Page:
Bader’s other tactical preference was to meet the enemy from height, ideally out of the sun. In fact Bader embraced three maxims from the German ace Erich Hartmann. They were:

  1. If you had the height you controlled the battle
  2. If you came out of the sun, the enemy could not see you
  3. If you held your fire until you were very close, you seldom missed.

The RAF were slow to embrace the latter tactics however, initially preferring their pilots to attack from a conventional line astern posture.

Crash and Capture

Due to his obvious talent and success, in March 1941 Bader was promoted to lead the fighter wing based at Tangmere. Among his missions were bomber escorts, designed to lure German fighters into Battle. By now his tally had risen to 20 confirmed enemy aircraft kills plus 2 shared.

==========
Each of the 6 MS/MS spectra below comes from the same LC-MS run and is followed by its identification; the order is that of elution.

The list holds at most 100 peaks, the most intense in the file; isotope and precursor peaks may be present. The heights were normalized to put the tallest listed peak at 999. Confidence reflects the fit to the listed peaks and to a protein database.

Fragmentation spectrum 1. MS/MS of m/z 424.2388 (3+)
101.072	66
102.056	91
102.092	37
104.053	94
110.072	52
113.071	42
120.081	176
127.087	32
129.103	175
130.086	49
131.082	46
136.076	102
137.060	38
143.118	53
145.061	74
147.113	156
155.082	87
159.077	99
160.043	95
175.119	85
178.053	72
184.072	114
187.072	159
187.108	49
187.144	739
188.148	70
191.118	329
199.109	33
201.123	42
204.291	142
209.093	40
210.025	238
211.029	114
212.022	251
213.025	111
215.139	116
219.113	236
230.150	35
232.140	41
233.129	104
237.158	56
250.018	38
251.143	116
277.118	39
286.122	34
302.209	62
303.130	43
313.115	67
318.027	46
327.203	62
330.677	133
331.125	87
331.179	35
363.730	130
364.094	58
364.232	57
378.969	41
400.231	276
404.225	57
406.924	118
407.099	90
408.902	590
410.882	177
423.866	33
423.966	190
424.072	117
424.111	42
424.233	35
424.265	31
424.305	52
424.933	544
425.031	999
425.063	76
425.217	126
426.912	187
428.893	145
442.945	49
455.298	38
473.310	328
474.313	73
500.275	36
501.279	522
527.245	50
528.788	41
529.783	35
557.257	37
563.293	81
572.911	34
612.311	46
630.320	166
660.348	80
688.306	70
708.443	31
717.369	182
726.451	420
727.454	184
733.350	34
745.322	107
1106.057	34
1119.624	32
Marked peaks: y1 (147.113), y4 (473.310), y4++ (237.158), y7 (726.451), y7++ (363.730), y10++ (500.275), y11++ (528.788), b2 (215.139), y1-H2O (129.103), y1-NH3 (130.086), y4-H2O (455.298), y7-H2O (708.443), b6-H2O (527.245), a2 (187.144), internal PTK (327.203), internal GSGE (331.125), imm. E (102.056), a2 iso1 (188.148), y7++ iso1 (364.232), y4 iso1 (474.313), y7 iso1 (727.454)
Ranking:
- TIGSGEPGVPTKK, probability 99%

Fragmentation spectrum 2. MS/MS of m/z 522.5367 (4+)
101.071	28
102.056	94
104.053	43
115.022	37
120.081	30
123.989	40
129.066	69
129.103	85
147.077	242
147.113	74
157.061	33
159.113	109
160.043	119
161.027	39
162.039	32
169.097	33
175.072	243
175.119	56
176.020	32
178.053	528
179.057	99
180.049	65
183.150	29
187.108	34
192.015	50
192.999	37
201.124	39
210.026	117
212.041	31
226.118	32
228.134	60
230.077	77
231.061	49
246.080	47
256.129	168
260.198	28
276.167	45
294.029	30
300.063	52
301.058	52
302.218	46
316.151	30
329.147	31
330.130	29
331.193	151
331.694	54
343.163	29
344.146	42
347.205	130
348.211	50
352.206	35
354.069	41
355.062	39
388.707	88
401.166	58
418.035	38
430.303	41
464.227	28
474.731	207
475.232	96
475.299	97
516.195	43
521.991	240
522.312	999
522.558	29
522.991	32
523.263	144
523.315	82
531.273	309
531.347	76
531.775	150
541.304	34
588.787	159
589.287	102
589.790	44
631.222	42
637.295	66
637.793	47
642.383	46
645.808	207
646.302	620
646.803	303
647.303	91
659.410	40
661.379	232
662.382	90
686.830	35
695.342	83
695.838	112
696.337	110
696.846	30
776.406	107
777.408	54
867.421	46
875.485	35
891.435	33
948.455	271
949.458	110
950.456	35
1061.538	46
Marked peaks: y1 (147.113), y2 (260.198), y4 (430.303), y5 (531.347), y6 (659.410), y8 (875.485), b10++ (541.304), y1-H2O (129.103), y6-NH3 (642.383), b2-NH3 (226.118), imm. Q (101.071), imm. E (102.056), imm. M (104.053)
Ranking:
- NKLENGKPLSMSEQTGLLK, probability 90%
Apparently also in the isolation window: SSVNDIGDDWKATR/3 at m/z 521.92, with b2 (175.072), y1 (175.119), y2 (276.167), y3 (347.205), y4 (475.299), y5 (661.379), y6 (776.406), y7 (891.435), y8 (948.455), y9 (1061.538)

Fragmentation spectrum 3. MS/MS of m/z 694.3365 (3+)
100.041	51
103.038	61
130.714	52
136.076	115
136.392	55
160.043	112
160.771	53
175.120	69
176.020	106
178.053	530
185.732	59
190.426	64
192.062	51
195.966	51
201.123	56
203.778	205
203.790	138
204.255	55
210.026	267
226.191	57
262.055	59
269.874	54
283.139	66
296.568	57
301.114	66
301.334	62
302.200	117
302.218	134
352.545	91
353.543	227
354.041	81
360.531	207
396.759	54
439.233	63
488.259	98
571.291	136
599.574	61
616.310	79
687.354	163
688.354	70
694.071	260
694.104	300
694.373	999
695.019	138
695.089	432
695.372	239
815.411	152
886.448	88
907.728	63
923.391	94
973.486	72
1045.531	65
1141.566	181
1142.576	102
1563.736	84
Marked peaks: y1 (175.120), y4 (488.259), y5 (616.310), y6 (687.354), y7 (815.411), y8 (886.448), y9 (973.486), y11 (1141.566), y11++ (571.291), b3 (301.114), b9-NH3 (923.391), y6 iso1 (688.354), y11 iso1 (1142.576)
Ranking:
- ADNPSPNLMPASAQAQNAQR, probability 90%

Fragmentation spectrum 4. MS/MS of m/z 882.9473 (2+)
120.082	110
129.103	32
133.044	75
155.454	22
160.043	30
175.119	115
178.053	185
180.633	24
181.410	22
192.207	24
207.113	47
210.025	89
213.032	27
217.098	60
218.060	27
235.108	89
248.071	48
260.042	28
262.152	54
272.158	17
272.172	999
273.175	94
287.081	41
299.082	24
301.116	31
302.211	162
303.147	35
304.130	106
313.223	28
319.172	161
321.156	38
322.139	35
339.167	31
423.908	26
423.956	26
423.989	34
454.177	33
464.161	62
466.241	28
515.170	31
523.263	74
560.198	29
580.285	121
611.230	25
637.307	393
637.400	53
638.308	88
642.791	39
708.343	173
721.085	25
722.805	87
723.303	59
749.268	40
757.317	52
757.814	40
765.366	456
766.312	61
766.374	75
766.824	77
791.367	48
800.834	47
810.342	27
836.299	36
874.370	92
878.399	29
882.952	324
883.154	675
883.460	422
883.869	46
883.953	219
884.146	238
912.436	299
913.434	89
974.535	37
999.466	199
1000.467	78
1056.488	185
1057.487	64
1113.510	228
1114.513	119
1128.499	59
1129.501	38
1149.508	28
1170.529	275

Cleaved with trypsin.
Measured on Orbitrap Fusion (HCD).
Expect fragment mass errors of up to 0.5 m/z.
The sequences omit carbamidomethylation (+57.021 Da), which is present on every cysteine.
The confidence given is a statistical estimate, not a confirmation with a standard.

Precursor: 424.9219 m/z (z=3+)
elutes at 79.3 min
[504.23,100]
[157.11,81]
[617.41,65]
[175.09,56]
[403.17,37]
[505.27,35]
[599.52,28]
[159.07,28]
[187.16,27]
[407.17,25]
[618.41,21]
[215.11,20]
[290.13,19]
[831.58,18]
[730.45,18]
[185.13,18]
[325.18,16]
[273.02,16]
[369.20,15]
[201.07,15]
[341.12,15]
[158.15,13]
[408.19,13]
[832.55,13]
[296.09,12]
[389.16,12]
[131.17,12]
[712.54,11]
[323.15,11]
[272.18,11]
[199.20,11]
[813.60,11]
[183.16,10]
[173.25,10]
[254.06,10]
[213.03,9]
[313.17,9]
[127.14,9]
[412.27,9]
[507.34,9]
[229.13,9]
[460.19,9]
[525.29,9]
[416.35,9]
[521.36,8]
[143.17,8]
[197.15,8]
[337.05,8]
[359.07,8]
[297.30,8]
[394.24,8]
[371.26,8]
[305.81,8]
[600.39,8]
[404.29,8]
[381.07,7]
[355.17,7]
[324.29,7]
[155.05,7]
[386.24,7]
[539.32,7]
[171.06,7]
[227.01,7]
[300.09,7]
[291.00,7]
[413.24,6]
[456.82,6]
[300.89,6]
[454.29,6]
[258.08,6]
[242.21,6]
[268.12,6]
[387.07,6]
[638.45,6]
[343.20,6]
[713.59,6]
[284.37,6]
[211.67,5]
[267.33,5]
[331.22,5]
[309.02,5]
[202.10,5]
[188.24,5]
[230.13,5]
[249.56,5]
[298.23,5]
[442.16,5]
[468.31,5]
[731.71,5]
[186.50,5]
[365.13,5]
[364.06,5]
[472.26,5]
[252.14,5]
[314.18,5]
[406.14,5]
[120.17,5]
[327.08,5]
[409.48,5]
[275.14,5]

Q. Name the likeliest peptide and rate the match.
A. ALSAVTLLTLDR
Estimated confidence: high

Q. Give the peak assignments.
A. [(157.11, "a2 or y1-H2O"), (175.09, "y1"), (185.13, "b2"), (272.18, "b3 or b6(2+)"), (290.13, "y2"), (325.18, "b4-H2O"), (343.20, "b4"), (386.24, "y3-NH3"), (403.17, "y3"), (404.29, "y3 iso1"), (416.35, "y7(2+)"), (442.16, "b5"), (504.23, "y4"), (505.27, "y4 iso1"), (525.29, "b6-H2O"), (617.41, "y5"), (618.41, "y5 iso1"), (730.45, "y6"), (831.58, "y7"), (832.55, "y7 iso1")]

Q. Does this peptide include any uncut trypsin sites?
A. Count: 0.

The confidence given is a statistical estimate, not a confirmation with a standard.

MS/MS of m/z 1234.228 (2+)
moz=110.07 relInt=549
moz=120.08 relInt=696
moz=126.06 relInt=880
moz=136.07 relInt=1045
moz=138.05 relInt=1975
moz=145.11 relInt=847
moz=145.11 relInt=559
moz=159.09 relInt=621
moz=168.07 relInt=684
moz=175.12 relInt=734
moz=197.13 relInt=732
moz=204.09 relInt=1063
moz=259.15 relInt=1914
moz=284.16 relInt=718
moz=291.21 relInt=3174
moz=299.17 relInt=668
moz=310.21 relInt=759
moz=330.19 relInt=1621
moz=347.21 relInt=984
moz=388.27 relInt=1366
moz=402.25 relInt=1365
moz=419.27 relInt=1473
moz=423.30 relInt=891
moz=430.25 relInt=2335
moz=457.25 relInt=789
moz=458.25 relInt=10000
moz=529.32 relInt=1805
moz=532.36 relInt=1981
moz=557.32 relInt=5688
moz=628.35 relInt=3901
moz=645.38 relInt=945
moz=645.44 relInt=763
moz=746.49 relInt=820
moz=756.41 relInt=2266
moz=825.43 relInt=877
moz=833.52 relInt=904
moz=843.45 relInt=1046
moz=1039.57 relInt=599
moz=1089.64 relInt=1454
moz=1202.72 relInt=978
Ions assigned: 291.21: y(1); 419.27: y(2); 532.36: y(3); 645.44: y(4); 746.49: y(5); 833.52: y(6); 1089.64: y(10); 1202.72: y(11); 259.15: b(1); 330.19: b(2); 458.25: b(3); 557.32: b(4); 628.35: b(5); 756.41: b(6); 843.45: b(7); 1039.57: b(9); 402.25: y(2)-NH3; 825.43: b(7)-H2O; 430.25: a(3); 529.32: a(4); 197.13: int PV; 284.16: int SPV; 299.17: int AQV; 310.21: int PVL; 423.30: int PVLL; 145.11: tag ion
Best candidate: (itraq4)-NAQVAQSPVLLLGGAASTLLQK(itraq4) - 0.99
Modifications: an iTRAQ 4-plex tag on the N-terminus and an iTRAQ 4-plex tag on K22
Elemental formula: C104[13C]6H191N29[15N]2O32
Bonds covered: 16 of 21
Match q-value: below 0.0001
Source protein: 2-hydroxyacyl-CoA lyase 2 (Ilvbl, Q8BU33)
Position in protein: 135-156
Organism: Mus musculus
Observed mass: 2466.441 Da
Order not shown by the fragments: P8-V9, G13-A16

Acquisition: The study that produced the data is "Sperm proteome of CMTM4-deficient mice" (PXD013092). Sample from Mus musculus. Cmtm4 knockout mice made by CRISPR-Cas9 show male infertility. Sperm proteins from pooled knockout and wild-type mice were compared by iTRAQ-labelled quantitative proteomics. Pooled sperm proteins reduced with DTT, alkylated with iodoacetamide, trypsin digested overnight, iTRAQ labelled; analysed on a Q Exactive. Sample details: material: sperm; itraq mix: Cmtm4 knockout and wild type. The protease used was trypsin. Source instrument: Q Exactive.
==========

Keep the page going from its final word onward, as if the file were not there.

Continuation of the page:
On the 8th of August 1941 Bader’s aircraft disintegrated and crashed near a farm in France. He recorded in his log book that he had shot down with one German plane and collided with another. Intensive examination of records, including eye witness accounts, now suggest that it is more likely that he was in fact brought down by ‘friendly’ fire.

Bader became a Prisoner of War (POW) and remained one, more or less, until the end of the war in 1945. He attempted escape on many occasions with various degrees of success. Eventually the Germans moved Bader to the ‘escape-proof’ Colditz prison where he remained until the prisoners were liberated by the US First Army.

Colditz Prison - Wikimedia Commons
Colditz Prison – Wikimedia Commons